HIGHLIGHTS
  • Intervention: A charter middle school in New York City, serving mainly low-income, minority students.
  • Evaluation Methods: A well-conducted randomized controlled trial, based on the lottery used to determine which students were offered admission, with a sample of 599 rising 6th graders.
  • Key Findings: In long-term follow-up, students offered admission to Promise Academy (i) were significantly more likely to graduate high school on time than the control group (71% versus 58%), and (ii) scored significantly higher than the control group on New York Regents exams in math, English, and social studies (the effects equate to about 1-2 additional years of learning between 6th and 12th grade).
  • Other: A study limitation is that it was conducted in a single site – one school in New York City. Replication of these findings in a second trial, in another setting, would be desirable to confirm the initial results and establish that they generalize to other settings where the program might be implemented.

EVIDENCE RATING: NEAR TOP TIER

The standard for Near Top Tier is:

Programs shown to meet almost all elements of the Top Tier standard, and which only need one additional step to qualify. This category primarily includes programs that meet all elements of the Top Tier standard in a single study site, but need a replication RCT to confirm the initial findings and establish that they generalize to other sites. This is best viewed as tentative evidence that the program would produce important effects if implemented faithfully in settings and populations similar to those in the original study.

DESCRIPTION OF THE PROGRAM

The Promise Academy is a charter middle school, serving predominantly low-income, minority students from grades six through eight. The school opened in 2004 as one of the Harlem Children’s Zone programs to improve communities and schools in a 97-block area of Harlem, in New York City. The school provides an extended school day and year, with coordinated after-school tutoring and additional Saturday classes for children struggling in math or English language arts. As a result, students spend 50-100% more time in school per year than students in traditional public schools in New York City, depending on how far behind they are academically. The school emphasizes recruiting and retaining high quality teachers, who are incentivized and evaluated based on their success in raising students’ test scores. Students are consistently reminded of the importance of hard work in achieving success, and are given rewards for achievement, such as money or trips. The school also provides them with free medical, dental, and mental health services; and provides their parents with meals, bus fare, and other benefits. Most students who attend Promise Academy middle school subsequently enroll in a Promise Academy high school. The school spent approximately $22,300 per pupil per school year, compared to an average of approximately $18,700 per pupil in New York City middle schools (in 2017 dollars).1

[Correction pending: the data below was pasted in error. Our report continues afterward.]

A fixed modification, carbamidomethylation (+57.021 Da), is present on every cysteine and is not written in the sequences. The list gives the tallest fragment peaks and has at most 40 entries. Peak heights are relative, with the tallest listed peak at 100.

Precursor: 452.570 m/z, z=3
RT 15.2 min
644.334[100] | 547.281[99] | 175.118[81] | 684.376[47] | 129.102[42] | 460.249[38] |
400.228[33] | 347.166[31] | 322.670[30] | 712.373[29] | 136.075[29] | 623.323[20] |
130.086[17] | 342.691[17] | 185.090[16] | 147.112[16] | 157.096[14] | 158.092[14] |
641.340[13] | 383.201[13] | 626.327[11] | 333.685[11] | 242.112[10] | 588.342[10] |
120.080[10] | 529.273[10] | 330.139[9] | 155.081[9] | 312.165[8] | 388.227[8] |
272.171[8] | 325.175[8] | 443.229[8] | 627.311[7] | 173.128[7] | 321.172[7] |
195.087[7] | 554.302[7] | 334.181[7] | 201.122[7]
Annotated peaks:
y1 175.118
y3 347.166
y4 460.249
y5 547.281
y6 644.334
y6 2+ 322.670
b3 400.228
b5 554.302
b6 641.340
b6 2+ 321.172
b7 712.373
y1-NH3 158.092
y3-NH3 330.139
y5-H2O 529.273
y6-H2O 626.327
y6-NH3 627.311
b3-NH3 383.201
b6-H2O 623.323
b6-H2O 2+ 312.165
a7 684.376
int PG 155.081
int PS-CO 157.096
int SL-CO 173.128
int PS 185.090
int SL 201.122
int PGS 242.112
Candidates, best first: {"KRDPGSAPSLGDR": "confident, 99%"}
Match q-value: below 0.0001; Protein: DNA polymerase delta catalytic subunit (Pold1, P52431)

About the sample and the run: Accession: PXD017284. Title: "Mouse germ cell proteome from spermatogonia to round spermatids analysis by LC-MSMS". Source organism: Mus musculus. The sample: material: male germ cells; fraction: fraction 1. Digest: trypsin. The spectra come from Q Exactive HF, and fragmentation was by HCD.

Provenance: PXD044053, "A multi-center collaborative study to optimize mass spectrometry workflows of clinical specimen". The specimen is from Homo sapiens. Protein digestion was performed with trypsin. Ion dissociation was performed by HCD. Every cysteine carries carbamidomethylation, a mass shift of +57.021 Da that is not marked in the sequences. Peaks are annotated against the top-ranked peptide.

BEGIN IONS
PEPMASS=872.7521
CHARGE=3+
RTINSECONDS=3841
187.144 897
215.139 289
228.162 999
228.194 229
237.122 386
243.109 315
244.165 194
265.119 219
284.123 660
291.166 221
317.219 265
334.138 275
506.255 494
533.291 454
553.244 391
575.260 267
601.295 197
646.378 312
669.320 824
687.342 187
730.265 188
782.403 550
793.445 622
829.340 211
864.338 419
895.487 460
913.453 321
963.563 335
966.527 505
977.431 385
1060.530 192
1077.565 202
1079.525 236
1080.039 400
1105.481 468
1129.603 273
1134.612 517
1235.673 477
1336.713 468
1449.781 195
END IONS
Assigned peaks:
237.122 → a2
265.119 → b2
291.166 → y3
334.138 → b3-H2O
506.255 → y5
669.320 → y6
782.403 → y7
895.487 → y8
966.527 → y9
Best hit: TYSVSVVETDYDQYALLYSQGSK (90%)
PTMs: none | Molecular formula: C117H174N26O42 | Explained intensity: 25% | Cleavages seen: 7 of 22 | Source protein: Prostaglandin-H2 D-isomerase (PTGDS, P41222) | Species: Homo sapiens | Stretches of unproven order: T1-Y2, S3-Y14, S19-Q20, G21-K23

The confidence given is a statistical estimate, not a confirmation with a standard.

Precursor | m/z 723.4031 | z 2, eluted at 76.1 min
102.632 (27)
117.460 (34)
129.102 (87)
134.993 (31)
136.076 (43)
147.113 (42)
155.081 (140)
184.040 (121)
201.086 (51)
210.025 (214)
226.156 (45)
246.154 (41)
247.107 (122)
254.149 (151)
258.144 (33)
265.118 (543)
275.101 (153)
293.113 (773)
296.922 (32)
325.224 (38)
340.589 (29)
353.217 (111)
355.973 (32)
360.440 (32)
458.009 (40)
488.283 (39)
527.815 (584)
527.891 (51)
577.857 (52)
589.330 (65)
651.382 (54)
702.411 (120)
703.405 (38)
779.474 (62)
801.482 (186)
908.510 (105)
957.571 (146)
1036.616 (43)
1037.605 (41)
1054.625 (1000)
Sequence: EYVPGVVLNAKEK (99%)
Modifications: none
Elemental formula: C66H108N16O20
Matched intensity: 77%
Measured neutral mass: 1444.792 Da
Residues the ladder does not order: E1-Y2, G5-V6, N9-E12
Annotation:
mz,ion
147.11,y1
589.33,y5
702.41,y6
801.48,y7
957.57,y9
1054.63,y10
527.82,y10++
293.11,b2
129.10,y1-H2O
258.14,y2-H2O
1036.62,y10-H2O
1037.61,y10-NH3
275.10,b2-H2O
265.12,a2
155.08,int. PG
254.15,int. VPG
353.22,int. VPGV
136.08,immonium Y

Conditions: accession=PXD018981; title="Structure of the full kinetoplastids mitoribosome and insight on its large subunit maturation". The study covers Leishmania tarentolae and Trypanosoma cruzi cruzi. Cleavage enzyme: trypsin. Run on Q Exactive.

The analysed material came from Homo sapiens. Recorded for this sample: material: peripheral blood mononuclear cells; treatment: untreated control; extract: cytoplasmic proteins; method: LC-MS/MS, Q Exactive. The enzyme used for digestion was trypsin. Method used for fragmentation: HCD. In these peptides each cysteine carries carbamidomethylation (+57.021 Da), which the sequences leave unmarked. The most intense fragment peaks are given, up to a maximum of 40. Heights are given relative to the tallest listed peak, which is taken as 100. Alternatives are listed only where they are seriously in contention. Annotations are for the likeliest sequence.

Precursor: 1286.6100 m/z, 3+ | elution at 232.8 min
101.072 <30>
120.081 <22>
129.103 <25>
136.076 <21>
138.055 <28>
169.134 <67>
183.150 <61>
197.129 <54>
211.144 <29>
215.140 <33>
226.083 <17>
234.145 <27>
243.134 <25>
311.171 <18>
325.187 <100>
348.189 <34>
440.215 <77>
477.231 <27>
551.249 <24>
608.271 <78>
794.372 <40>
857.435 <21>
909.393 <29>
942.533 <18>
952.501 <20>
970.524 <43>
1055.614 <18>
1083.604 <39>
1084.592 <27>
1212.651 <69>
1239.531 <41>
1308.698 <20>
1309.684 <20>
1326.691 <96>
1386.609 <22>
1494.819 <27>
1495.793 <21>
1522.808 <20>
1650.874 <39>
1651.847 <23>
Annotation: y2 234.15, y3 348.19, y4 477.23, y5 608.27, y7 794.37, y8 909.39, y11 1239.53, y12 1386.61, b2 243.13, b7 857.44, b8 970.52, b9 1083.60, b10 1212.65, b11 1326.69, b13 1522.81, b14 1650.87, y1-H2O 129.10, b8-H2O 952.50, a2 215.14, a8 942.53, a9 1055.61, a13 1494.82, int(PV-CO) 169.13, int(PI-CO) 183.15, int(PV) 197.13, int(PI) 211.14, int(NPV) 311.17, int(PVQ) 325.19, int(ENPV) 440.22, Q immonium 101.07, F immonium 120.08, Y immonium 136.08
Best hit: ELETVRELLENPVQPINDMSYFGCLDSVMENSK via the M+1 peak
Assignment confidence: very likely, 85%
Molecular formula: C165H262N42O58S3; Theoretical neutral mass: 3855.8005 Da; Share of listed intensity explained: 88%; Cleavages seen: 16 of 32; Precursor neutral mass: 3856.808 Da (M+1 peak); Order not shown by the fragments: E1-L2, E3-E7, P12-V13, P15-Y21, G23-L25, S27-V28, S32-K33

Promise Academy’s website is linked here.

EVIDENCE OF EFFECTIVENESS

Our summary for the evidence of this program is linked here.

REFERENCES

  • Dobbie, Will and Roland G. Fryer, Jr., “The Medium-Term Impacts of High Achieving Charter Schools,” Journal of Political Economy, vol. 123, no. 5, 2015, pp. 985-1037.
  • Dobbie, Will and Roland G. Fryer, Jr., “Are High Quality Schools Enough to Increase Achievement Among the Poor? Evidence from the Harlem Children’s Zone,” American Economic Journal: Applied Economics, vol. 3, no. 3, July 2011, pp. 158-187.
  • Bloom, Howard S., Carolyn Hill, Alison Rebeck Black, and Mark Lipsey, “Performance Trajectories and Performance Gaps as Achievement Effect-Size Benchmarks for Educational Interventions,” MDRC Working Paper on Research Methodology, October 2008.
  • Orr, Larry L., Social Experimentation: Evaluating Public Programs With Experimental Methods, Sage Publications, Inc., 1999, pp. 62-64.
  • Bloom, Howard S., “Accounting for No-Shows in Experimental Evaluation Designs,” Evaluation Review, vol. 8, April 1984, pp. 225-246.

1 Both figures are direct service expenditures per pupil, which is a comprehensive measure of expenditures for services provided directly to students during the school year. The source for the Promise Academy estimate is Dobbie et al. 2010. The source for the city average is the New York City Department of Education’s School Based Expenditure Reports.